Within specific respondent types, 6 of 15 (40.0%) PI respondents indicated that no information should be shared with community stakeholder groups and 3 (20.0%) of those respondents indicated that no information should be shared with PA groups. Poultry industry respondents (n = 15) indicated that the preferred methods of information sharing with PI stakeholder groups were via e-mail (60.0% of respondents), telephone (60.0% of respondents), and fax (53.3% of respondents). Private practice veterinarians (n = 42) indicated that preferred methods of information sharing with PI stakeholder groups were via e-mail (66.7% of respondents), Web-based database (64.3% of respondents), and a website (64.3% of respondents). Public agency respondents (n = 22) indicated that preferred methods of information sharing with PI stakeholder groups were via a website (81.8% of respondents), newsletter (68.2% of respondents), and e-mail (63.3% of respondents); EXT respondents (42) indicated that preferred methods of information sharing with PI stakeholder groups were via e-mail (66.7% of respondents), a Web-based database (66.7% of respondents), and a website (59.5% of respondents). Public agency respondents (n = 22) indicated that the preferred methods of information sharing with PA stakeholder groups were via a Web-based database (86.4% of respondents), e-mail (81.8% of respondents), and a website (72.7% of respondents). Private practice veterinarians (n = 42) indicated that preferred methods of information sharing with PAs were via a website (64.3% of respondents), e-mail (61.9% of respondents), fax (61.9% of respondents) and a Web-based database (59.5% of respondents), whereas EXT respondents (42) indicated that the preferred methods were via a Web-based database (71.4% of respondents), e-mail (64.3% of respondents), and a website (61.9% of respondents). Other methods for sharing information with community stakeholders, as suggested by respondents, included via radio and television public announcements, press releases, and newspapers and through the Michigan-Health Alert Network currently used by PAs.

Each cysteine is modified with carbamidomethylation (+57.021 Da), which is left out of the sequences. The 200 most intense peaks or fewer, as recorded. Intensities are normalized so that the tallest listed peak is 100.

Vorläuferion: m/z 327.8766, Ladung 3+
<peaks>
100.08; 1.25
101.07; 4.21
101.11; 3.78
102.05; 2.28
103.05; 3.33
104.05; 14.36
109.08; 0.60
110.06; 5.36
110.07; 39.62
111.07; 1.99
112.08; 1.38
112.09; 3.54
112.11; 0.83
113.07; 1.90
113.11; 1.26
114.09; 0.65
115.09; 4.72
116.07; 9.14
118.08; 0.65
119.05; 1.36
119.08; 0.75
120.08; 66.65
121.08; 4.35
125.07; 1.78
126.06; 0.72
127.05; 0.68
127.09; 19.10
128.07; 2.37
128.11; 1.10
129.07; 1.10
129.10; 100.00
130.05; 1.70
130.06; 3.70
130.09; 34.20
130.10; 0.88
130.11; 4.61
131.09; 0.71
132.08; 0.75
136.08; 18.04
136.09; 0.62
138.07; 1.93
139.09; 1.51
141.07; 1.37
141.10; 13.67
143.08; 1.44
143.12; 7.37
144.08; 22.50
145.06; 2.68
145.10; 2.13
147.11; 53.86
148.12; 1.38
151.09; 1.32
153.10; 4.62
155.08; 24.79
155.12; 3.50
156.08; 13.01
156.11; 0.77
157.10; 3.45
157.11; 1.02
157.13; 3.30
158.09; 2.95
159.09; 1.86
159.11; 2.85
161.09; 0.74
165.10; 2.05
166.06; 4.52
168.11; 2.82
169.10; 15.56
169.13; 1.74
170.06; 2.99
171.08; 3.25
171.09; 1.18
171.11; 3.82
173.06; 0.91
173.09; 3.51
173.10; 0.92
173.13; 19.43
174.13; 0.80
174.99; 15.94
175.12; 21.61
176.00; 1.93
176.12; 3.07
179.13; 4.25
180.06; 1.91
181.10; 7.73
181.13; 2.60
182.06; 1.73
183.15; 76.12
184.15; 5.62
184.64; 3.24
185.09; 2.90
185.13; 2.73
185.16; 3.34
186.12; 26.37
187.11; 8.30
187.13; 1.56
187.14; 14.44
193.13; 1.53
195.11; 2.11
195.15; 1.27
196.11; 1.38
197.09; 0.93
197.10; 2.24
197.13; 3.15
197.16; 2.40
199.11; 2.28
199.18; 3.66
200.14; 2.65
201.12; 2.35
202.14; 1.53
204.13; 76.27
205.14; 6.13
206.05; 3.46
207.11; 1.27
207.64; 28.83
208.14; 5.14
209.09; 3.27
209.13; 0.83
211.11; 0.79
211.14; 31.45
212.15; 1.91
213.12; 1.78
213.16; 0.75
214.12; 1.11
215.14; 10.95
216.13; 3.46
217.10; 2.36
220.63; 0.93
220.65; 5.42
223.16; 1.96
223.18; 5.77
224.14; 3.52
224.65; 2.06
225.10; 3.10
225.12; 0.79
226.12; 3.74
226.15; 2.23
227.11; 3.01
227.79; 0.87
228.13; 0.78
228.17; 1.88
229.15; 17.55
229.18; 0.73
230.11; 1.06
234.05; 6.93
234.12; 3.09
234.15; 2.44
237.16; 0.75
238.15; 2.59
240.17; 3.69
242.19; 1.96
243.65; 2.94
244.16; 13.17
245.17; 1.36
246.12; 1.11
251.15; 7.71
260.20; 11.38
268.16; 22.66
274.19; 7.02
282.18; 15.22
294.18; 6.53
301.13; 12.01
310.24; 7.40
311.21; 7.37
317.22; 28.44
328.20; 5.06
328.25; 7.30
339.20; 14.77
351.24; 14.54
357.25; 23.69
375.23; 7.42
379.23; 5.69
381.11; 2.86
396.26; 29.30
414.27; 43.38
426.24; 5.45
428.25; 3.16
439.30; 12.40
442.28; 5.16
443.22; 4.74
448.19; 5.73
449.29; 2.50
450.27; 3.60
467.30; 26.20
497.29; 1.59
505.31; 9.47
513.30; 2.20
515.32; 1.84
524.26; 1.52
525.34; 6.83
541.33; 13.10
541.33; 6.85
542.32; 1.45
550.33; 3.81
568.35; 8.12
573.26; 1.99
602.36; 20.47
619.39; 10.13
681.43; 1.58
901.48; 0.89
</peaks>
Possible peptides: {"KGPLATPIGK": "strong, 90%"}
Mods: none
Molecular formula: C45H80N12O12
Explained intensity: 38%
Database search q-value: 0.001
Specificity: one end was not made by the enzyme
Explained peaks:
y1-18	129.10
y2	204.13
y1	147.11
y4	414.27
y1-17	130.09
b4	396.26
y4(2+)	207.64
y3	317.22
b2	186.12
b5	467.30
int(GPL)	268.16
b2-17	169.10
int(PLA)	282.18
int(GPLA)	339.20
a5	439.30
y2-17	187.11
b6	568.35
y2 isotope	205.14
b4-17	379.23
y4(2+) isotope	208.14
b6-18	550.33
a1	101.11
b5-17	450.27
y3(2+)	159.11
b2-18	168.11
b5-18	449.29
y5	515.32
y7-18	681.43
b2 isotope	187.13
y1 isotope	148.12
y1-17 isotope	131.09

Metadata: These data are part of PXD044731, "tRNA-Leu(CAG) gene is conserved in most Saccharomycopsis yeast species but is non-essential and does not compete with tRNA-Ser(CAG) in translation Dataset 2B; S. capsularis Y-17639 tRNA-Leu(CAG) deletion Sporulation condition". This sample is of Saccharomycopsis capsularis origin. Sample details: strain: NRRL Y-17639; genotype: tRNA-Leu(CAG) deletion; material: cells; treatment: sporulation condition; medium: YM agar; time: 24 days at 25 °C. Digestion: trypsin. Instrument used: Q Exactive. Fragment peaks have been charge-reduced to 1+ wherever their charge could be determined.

Frequency of AI surveillance report sharing—Among the 121 respondents, immediate access to shared information via a Web-based database was identified as the best reporting frequency for PI stakeholders (58.7% of respondents), community stakeholders (27.3% of respondents), and PA stakeholders (62.0% of respondents). However, 10.7% of respondents specified that reports should be released to the public only on an as-needed basis or when public preparedness is required of community stakeholders.

Use of AI surveillance reports—Among the 121 respondents, 78 (64.5%) indicated that surveillance reports would be used to assist in outbreak response processes, followed by to determine which educational materials to distribute (73 [60.3%]) and to determine which biosecurity practices to implement (50 [41.3%]). Within respondent types, PI respondents (n = 15) indicated that their primary use of the reports would be to guide implementation of biosecurity practices (86.7% of PI respondents), to make business decisions (46.7% of PI respondents), and to assist in outbreak response processes (46.7% of PI respondents). Private practice veterinarians (n = 42) stated that they would use the reports to assist in outbreak response processes (59.5% of respondents), to determine which educational materials to distribute (52.4% of respondents), and to determine which biosecurity practices to implement (47.6% of respondents). Public agency respondents (n = 22) indicated that they would use the reports to assist in the outbreak response process (81.8% of PA respondents), to assist in development of state animal health policies (68.2% of PA respondents), and to determine which educational materials to distribute (63.6% of PA respondents). Extension specialist respondents (n = 42) indicated that the reports would be used to determine which educational materials to distribute (83.3% of EXT respondents) and to assist in the outbreak response process (66.7% of EXT respondents). Other uses of the system that were identified by respondents included use for human disease surveillance, in prioritizing and initiating vaccine distribution, to direct distribution of personal protective equipment, to provide food safety education for hunters, to respond to AI questions from clients, and for personal knowledge.